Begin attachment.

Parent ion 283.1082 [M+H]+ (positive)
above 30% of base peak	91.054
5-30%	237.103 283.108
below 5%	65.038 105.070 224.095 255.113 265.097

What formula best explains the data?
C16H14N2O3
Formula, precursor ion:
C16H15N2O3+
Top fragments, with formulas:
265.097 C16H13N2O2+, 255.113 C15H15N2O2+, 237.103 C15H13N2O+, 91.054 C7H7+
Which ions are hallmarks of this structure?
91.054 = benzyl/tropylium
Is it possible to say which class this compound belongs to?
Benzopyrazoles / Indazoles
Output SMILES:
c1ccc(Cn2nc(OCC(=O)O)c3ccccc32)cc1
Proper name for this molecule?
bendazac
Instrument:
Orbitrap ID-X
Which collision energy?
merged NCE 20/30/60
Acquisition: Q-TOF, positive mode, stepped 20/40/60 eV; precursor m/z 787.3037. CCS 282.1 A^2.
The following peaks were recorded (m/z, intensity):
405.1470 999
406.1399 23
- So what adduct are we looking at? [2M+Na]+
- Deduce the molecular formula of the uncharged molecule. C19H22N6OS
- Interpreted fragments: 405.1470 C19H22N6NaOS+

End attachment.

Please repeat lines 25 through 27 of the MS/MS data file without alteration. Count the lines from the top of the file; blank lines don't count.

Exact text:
405.1470 999
406.1399 23
- So what adduct are we looking at? [2M+Na]+